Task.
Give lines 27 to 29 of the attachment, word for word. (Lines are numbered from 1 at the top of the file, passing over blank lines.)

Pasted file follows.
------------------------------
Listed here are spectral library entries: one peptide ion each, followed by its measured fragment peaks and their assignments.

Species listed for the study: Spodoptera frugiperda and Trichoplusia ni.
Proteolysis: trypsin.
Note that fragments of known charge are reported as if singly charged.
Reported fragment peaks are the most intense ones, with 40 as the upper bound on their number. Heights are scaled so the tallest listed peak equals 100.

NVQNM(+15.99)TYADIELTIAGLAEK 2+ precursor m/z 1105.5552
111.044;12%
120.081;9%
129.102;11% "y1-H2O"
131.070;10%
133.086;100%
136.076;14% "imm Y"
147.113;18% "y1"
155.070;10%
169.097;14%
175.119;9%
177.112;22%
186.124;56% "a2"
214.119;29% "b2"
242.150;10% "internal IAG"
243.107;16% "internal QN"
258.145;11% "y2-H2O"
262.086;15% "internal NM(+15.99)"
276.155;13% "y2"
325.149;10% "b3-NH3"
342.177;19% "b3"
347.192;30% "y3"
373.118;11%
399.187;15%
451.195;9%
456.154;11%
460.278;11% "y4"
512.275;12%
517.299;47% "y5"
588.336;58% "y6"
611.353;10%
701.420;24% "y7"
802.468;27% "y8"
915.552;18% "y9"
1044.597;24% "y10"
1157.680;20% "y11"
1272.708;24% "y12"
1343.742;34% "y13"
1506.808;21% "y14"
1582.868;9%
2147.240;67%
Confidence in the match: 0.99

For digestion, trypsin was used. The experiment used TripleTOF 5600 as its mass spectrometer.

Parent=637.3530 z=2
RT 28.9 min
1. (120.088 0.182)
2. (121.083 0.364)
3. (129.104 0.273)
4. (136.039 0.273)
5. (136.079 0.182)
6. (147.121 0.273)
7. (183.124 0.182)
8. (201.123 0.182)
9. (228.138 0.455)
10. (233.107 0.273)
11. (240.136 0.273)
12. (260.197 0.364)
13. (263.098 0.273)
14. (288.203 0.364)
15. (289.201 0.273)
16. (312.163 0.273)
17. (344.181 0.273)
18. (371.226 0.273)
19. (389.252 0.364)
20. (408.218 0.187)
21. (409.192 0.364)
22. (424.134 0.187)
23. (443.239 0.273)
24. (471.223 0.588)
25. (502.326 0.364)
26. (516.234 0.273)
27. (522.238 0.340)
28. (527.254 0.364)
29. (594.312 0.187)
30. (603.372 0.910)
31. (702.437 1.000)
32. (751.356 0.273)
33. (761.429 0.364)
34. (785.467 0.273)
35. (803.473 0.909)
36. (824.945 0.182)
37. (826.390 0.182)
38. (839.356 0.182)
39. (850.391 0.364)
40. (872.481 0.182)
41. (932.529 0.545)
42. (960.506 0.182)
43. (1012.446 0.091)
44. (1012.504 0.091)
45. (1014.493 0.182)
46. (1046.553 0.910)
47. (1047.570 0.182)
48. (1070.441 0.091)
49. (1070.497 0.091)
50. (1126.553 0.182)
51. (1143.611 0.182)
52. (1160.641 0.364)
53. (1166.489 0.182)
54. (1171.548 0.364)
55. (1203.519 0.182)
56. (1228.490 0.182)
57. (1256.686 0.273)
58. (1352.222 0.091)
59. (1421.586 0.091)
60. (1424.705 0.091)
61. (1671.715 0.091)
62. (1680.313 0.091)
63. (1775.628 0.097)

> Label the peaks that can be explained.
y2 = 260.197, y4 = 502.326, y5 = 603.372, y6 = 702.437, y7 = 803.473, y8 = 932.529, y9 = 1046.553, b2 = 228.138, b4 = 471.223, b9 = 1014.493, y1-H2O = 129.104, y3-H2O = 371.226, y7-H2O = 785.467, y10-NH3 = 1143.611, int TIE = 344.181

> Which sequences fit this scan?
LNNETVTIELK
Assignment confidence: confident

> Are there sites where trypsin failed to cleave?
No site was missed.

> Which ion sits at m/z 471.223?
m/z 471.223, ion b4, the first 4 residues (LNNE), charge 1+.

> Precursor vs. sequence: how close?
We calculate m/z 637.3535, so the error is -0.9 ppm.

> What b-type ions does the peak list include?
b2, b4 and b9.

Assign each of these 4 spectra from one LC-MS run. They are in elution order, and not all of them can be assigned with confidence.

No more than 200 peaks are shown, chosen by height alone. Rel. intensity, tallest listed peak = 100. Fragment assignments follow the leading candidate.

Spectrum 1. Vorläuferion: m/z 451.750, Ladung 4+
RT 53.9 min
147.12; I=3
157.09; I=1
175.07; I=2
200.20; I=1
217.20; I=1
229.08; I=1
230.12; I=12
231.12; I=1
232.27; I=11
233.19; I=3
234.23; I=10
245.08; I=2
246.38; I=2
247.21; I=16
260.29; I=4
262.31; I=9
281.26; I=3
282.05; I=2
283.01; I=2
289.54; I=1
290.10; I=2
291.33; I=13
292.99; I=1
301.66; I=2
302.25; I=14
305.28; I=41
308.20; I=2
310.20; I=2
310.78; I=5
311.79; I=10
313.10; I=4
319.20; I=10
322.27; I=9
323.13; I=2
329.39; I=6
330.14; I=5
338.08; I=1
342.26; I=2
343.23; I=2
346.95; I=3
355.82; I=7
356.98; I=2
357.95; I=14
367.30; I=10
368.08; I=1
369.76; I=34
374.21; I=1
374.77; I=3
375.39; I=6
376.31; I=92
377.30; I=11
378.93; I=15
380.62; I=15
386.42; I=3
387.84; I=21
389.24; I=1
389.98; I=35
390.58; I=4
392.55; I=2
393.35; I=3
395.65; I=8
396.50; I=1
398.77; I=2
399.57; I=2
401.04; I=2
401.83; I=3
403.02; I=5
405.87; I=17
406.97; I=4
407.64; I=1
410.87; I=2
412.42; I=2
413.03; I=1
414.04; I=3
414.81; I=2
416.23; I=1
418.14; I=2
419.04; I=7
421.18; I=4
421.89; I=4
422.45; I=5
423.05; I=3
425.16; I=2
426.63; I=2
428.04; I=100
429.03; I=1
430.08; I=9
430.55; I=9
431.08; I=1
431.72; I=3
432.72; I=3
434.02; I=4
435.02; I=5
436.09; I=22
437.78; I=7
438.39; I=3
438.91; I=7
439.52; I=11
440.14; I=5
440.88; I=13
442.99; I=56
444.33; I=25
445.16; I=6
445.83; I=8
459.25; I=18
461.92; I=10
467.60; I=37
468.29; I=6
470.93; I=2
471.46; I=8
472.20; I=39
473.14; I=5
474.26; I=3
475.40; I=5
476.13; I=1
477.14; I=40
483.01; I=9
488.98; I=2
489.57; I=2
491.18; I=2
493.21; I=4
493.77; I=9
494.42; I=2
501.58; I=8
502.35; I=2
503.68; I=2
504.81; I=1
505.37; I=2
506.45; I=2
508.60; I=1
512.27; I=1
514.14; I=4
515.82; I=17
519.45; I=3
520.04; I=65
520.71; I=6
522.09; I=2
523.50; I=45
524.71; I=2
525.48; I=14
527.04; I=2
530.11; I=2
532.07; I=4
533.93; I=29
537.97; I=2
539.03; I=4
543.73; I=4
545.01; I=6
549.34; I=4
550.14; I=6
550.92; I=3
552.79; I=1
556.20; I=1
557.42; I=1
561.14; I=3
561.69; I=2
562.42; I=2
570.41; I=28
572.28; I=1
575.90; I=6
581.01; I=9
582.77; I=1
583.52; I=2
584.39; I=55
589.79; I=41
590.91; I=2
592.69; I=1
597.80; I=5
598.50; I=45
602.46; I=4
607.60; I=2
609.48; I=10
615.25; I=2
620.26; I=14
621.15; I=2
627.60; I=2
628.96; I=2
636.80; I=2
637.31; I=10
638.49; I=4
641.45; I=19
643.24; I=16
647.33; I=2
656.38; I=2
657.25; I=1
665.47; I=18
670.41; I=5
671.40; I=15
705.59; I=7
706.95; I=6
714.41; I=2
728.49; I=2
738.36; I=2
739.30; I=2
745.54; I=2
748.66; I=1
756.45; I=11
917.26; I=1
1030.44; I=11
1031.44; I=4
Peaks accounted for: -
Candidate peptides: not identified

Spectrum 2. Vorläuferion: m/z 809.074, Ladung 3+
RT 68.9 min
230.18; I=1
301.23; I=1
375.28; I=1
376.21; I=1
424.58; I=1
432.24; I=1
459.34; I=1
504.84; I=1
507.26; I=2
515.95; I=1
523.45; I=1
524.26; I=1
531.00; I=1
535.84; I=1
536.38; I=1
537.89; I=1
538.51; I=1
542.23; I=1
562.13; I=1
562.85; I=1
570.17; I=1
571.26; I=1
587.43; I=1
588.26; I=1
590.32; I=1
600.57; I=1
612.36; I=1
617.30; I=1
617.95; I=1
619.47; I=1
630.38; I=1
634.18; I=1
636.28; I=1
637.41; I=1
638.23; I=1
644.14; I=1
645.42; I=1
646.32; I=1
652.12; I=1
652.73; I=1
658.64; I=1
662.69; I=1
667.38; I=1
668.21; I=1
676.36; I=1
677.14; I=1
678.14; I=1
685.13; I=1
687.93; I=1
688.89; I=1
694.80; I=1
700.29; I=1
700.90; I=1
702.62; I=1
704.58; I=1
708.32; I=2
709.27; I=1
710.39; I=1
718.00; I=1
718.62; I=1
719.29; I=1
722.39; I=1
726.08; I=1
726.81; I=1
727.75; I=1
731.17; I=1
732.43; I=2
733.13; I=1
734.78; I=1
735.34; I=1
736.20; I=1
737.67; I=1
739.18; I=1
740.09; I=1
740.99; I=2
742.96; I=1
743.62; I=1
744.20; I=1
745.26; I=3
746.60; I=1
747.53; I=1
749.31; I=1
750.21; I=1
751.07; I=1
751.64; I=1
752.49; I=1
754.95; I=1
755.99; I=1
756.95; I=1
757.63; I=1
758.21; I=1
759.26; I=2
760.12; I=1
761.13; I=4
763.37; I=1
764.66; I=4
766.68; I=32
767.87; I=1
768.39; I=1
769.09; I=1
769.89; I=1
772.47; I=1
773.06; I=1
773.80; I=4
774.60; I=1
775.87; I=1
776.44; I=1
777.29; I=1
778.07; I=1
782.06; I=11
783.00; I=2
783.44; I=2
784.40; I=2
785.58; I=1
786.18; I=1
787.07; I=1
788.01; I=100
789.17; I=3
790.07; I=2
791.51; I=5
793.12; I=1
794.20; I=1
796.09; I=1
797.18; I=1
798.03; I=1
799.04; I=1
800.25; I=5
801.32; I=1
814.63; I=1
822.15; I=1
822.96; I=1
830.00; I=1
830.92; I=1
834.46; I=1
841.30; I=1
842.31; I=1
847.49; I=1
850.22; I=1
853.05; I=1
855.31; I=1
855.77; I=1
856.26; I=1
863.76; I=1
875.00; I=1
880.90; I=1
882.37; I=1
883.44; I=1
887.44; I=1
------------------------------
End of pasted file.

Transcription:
347.192;30% "y3"
373.118;11%
399.187;15%